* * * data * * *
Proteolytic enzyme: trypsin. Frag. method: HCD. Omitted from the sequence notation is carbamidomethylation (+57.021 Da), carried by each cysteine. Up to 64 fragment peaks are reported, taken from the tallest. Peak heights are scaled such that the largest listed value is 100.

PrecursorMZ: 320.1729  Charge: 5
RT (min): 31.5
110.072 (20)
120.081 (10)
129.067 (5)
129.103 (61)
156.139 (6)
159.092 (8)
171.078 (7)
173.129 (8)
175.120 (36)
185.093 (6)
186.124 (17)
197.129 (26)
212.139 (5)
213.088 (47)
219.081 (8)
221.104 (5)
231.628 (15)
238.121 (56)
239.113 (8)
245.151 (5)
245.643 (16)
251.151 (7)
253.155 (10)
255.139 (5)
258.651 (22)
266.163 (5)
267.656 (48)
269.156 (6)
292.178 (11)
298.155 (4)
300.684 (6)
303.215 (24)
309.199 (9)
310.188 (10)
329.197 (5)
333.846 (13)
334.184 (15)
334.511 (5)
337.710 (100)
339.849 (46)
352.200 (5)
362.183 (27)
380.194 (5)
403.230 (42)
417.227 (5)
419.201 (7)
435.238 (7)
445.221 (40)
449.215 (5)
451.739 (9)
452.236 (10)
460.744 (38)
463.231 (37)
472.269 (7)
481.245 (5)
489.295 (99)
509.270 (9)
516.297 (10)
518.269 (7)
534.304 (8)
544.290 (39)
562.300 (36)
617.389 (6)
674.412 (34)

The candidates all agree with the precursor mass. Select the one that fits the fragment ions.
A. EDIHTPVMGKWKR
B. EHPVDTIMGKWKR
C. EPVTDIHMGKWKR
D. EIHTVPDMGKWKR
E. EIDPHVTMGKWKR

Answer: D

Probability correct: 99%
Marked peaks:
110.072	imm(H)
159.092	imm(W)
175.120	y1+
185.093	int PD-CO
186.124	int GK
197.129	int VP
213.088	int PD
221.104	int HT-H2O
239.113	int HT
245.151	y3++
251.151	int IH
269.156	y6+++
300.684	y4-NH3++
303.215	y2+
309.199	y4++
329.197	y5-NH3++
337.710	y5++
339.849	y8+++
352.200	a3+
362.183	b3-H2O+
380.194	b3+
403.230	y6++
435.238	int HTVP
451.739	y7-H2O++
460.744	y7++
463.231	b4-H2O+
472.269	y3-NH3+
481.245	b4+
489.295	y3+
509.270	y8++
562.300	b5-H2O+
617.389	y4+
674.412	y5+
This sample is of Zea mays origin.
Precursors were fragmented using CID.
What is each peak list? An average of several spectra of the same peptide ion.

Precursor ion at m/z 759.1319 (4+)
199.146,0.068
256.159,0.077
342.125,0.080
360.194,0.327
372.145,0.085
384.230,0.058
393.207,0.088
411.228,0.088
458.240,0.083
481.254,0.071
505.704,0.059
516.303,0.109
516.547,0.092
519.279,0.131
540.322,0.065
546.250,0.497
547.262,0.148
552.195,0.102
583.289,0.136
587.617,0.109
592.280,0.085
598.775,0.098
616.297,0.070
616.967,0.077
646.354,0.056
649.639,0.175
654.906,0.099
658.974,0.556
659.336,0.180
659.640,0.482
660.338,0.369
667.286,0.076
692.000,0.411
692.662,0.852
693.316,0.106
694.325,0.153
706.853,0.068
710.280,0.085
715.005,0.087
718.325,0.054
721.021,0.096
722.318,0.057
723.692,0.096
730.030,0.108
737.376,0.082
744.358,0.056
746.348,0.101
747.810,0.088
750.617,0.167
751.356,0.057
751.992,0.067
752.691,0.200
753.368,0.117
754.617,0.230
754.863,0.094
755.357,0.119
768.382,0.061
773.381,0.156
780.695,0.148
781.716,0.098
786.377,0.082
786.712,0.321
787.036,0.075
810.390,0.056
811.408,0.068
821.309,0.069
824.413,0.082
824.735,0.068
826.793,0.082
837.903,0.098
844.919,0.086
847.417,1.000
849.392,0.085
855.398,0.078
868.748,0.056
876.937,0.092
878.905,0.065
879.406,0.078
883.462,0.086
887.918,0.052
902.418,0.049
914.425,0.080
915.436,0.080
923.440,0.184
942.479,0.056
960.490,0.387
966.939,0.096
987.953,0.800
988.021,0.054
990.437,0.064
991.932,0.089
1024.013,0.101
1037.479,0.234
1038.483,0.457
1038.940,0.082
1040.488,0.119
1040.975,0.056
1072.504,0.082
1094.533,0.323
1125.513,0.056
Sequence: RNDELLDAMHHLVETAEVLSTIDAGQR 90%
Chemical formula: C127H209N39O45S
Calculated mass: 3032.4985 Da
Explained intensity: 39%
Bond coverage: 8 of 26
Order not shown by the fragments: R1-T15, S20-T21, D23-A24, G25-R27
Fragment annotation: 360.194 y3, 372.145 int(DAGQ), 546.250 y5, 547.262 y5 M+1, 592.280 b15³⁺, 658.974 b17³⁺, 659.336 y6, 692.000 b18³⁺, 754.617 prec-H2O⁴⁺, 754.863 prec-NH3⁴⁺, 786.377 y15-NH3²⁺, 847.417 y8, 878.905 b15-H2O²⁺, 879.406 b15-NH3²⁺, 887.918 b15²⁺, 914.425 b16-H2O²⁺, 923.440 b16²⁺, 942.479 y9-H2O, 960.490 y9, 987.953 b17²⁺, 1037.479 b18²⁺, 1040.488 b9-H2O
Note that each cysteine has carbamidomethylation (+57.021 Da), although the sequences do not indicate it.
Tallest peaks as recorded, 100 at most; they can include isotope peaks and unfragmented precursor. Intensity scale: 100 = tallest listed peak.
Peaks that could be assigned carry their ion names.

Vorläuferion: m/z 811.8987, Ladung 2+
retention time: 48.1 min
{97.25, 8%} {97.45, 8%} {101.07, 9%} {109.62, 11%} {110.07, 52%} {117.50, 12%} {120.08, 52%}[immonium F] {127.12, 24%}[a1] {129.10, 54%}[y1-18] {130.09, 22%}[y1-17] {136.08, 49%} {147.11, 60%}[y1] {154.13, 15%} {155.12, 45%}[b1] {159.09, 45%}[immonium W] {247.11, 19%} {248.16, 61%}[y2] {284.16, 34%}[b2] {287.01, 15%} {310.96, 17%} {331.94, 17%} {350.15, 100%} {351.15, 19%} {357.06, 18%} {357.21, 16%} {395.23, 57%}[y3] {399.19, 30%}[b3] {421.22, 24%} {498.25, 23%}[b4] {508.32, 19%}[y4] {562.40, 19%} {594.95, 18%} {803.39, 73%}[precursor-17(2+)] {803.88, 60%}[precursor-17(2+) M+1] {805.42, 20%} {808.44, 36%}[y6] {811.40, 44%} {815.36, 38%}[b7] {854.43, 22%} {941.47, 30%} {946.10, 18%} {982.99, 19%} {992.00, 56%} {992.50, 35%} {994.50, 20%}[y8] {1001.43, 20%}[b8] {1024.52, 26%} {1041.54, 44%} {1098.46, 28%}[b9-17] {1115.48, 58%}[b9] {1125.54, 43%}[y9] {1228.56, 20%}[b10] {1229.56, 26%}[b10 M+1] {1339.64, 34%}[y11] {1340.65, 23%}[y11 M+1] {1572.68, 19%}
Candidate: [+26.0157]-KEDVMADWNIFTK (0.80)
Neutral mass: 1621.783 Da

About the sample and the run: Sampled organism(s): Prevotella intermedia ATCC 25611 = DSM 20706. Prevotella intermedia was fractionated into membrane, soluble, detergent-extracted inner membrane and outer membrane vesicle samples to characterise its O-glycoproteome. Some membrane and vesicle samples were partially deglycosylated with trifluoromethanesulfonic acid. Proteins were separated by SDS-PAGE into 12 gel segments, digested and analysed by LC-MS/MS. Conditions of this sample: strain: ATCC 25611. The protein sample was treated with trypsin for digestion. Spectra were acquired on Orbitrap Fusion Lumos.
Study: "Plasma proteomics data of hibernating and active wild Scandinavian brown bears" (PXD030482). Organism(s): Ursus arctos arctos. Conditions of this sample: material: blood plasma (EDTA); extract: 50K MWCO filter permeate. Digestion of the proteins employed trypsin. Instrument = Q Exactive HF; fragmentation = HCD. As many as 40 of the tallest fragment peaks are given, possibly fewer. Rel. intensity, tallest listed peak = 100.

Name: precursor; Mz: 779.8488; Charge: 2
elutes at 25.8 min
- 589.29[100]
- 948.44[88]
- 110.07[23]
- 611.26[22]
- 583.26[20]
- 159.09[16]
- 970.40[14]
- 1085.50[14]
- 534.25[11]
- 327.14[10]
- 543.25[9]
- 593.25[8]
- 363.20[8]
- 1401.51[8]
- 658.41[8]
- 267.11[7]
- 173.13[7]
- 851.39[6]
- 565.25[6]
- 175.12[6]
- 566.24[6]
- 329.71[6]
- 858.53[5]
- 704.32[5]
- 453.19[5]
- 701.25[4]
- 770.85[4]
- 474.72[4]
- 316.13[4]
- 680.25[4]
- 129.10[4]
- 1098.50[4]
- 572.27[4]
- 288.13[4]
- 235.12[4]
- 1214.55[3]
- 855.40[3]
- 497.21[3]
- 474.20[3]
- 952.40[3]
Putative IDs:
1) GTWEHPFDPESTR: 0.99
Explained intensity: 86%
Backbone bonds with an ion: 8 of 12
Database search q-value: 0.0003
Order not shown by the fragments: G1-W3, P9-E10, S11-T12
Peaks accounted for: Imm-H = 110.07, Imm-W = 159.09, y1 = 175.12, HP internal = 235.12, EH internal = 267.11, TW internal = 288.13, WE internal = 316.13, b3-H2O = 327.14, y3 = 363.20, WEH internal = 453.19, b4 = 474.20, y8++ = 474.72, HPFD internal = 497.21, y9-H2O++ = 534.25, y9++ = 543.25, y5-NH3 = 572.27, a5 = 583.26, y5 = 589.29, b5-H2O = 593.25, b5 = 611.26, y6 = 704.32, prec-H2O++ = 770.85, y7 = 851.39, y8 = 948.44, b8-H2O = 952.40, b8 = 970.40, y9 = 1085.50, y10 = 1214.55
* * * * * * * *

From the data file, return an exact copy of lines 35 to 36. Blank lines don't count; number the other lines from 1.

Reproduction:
303.215 (24)
309.199 (9)